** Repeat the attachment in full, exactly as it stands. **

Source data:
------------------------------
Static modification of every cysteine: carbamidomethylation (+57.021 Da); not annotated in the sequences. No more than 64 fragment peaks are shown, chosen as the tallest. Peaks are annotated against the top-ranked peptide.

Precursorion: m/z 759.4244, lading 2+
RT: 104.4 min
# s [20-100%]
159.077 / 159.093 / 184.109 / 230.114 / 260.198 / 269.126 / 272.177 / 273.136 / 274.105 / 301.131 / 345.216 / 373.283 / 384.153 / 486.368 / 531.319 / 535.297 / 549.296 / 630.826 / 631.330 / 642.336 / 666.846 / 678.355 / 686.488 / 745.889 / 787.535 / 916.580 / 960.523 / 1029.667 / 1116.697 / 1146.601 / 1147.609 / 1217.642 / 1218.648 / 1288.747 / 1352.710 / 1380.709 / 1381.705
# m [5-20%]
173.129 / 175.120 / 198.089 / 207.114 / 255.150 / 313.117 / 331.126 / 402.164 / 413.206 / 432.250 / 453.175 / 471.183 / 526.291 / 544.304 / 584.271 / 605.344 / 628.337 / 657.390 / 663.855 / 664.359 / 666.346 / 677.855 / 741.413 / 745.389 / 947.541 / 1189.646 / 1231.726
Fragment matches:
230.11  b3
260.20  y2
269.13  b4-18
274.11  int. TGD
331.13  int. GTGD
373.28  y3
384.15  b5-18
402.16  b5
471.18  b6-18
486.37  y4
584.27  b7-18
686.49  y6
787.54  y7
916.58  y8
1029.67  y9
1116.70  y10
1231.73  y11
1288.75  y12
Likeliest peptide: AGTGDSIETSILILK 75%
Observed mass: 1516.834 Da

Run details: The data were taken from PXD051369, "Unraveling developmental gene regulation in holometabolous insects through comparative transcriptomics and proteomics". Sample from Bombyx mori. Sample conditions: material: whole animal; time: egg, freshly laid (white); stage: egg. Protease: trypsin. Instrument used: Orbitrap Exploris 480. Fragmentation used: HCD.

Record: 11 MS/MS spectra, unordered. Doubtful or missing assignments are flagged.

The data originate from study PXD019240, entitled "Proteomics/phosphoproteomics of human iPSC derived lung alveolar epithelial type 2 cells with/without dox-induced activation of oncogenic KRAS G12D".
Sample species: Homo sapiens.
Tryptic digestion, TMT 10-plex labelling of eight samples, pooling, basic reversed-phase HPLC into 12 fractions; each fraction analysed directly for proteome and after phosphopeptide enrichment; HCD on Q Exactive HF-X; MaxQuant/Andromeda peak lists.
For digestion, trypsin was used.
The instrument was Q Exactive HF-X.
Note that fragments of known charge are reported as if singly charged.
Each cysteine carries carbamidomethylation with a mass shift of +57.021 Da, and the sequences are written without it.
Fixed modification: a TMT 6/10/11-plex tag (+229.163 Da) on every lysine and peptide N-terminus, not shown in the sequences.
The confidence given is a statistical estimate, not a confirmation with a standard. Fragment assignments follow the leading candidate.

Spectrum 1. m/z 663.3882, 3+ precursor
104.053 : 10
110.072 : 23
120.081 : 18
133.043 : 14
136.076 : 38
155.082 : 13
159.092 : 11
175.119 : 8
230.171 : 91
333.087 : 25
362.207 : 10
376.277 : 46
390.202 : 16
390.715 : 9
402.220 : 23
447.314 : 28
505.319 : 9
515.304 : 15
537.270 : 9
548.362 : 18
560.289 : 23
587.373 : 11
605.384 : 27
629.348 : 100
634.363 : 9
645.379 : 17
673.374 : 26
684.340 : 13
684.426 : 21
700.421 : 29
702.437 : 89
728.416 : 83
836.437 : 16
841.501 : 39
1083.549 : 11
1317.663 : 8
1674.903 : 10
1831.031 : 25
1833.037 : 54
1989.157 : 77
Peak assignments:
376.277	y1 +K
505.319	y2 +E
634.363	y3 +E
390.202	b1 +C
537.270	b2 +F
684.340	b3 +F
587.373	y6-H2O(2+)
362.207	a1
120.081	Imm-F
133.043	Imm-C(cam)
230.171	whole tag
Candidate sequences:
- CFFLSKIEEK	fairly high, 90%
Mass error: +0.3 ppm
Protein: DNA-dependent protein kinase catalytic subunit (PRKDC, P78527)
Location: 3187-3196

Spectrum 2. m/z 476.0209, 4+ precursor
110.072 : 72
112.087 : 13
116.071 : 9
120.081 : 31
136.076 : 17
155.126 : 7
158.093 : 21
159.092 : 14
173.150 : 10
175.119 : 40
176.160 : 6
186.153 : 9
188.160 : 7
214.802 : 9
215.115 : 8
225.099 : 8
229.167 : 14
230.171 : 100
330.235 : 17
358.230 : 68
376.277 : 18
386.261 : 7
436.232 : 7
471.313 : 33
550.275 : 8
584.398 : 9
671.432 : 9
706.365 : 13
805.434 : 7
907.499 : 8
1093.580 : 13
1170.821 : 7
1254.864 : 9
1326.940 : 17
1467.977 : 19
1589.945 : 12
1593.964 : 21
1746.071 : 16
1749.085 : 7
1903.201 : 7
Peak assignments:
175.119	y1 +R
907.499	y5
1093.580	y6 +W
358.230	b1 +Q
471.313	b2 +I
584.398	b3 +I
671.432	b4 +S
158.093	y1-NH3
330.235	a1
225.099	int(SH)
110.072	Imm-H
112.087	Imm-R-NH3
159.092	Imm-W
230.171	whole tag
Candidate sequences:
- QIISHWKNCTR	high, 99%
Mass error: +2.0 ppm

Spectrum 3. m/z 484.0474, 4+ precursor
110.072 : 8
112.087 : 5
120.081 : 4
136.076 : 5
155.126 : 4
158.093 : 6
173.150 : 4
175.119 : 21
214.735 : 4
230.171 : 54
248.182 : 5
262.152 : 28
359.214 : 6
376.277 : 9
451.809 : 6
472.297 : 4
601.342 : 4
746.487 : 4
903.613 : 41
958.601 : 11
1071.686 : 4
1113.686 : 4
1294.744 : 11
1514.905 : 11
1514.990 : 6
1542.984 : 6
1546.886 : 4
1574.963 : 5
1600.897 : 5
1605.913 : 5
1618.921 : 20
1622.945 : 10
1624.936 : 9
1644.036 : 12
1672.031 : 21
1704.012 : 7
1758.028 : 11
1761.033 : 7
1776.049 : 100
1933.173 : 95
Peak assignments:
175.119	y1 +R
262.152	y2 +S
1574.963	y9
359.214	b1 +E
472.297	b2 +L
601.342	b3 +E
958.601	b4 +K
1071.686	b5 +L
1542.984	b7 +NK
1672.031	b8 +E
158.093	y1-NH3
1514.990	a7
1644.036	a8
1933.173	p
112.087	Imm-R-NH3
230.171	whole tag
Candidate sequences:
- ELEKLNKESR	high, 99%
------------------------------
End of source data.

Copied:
Static modification of every cysteine: carbamidomethylation (+57.021 Da); not annotated in the sequences. No more than 64 fragment peaks are shown, chosen as the tallest. Peaks are annotated against the top-ranked peptide.

Precursorion: m/z 759.4244, lading 2+
RT: 104.4 min
# s [20-100%]
159.077 / 159.093 / 184.109 / 230.114 / 260.198 / 269.126 / 272.177 / 273.136 / 274.105 / 301.131 / 345.216 / 373.283 / 384.153 / 486.368 / 531.319 / 535.297 / 549.296 / 630.826 / 631.330 / 642.336 / 666.846 / 678.355 / 686.488 / 745.889 / 787.535 / 916.580 / 960.523 / 1029.667 / 1116.697 / 1146.601 / 1147.609 / 1217.642 / 1218.648 / 1288.747 / 1352.710 / 1380.709 / 1381.705
# m [5-20%]
173.129 / 175.120 / 198.089 / 207.114 / 255.150 / 313.117 / 331.126 / 402.164 / 413.206 / 432.250 / 453.175 / 471.183 / 526.291 / 544.304 / 584.271 / 605.344 / 628.337 / 657.390 / 663.855 / 664.359 / 666.346 / 677.855 / 741.413 / 745.389 / 947.541 / 1189.646 / 1231.726
Fragment matches:
230.11  b3
260.20  y2
269.13  b4-18
274.11  int. TGD
331.13  int. GTGD
373.28  y3
384.15  b5-18
402.16  b5
471.18  b6-18
486.37  y4
584.27  b7-18
686.49  y6
787.54  y7
916.58  y8
1029.67  y9
1116.70  y10
1231.73  y11
1288.75  y12
Likeliest peptide: AGTGDSIETSILILK 75%
Observed mass: 1516.834 Da

Run details: The data were taken from PXD051369, "Unraveling developmental gene regulation in holometabolous insects through comparative transcriptomics and proteomics". Sample from Bombyx mori. Sample conditions: material: whole animal; time: egg, freshly laid (white); stage: egg. Protease: trypsin. Instrument used: Orbitrap Exploris 480. Fragmentation used: HCD.

Record: 11 MS/MS spectra, unordered. Doubtful or missing assignments are flagged.

The data originate from study PXD019240, entitled "Proteomics/phosphoproteomics of human iPSC derived lung alveolar epithelial type 2 cells with/without dox-induced activation of oncogenic KRAS G12D".
Sample species: Homo sapiens.
Tryptic digestion, TMT 10-plex labelling of eight samples, pooling, basic reversed-phase HPLC into 12 fractions; each fraction analysed directly for proteome and after phosphopeptide enrichment; HCD on Q Exactive HF-X; MaxQuant/Andromeda peak lists.
For digestion, trypsin was used.
The instrument was Q Exactive HF-X.
Note that fragments of known charge are reported as if singly charged.
Each cysteine carries carbamidomethylation with a mass shift of +57.021 Da, and the sequences are written without it.
Fixed modification: a TMT 6/10/11-plex tag (+229.163 Da) on every lysine and peptide N-terminus, not shown in the sequences.
The confidence given is a statistical estimate, not a confirmation with a standard. Fragment assignments follow the leading candidate.

Spectrum 1. m/z 663.3882, 3+ precursor
104.053 : 10
110.072 : 23
120.081 : 18
133.043 : 14
136.076 : 38
155.082 : 13
159.092 : 11
175.119 : 8
230.171 : 91
333.087 : 25
362.207 : 10
376.277 : 46
390.202 : 16
390.715 : 9
402.220 : 23
447.314 : 28
505.319 : 9
515.304 : 15
537.270 : 9
548.362 : 18
560.289 : 23
587.373 : 11
605.384 : 27
629.348 : 100
634.363 : 9
645.379 : 17
673.374 : 26
684.340 : 13
684.426 : 21
700.421 : 29
702.437 : 89
728.416 : 83
836.437 : 16
841.501 : 39
1083.549 : 11
1317.663 : 8
1674.903 : 10
1831.031 : 25
1833.037 : 54
1989.157 : 77
Peak assignments:
376.277	y1 +K
505.319	y2 +E
634.363	y3 +E
390.202	b1 +C
537.270	b2 +F
684.340	b3 +F
587.373	y6-H2O(2+)
362.207	a1
120.081	Imm-F
133.043	Imm-C(cam)
230.171	whole tag
Candidate sequences:
- CFFLSKIEEK	fairly high, 90%
Mass error: +0.3 ppm
Protein: DNA-dependent protein kinase catalytic subunit (PRKDC, P78527)
Location: 3187-3196

Spectrum 2. m/z 476.0209, 4+ precursor
110.072 : 72
112.087 : 13
116.071 : 9
120.081 : 31
136.076 : 17
155.126 : 7
158.093 : 21
159.092 : 14
173.150 : 10
175.119 : 40
176.160 : 6
186.153 : 9
188.160 : 7
214.802 : 9
215.115 : 8
225.099 : 8
229.167 : 14
230.171 : 100
330.235 : 17
358.230 : 68
376.277 : 18
386.261 : 7
436.232 : 7
471.313 : 33
550.275 : 8
584.398 : 9
671.432 : 9
706.365 : 13
805.434 : 7
907.499 : 8
1093.580 : 13
1170.821 : 7
1254.864 : 9
1326.940 : 17
1467.977 : 19
1589.945 : 12
1593.964 : 21
1746.071 : 16
1749.085 : 7
1903.201 : 7
Peak assignments:
175.119	y1 +R
907.499	y5
1093.580	y6 +W
358.230	b1 +Q
471.313	b2 +I
584.398	b3 +I
671.432	b4 +S
158.093	y1-NH3
330.235	a1
225.099	int(SH)
110.072	Imm-H
112.087	Imm-R-NH3
159.092	Imm-W
230.171	whole tag
Candidate sequences:
- QIISHWKNCTR	high, 99%
Mass error: +2.0 ppm

Spectrum 3. m/z 484.0474, 4+ precursor
110.072 : 8
112.087 : 5
120.081 : 4
136.076 : 5
155.126 : 4
158.093 : 6
173.150 : 4
175.119 : 21
214.735 : 4
230.171 : 54
248.182 : 5
262.152 : 28
359.214 : 6
376.277 : 9
451.809 : 6
472.297 : 4
601.342 : 4
746.487 : 4
903.613 : 41
958.601 : 11
1071.686 : 4
1113.686 : 4
1294.744 : 11
1514.905 : 11
1514.990 : 6
1542.984 : 6
1546.886 : 4
1574.963 : 5
1600.897 : 5
1605.913 : 5
1618.921 : 20
1622.945 : 10
1624.936 : 9
1644.036 : 12
1672.031 : 21
1704.012 : 7
1758.028 : 11
1761.033 : 7
1776.049 : 100
1933.173 : 95
Peak assignments:
175.119	y1 +R
262.152	y2 +S
1574.963	y9
359.214	b1 +E
472.297	b2 +L
601.342	b3 +E
958.601	b4 +K
1071.686	b5 +L
1542.984	b7 +NK
1672.031	b8 +E
158.093	y1-NH3
1514.990	a7
1644.036	a8
1933.173	p
112.087	Imm-R-NH3
230.171	whole tag
Candidate sequences:
- ELEKLNKESR	high, 99%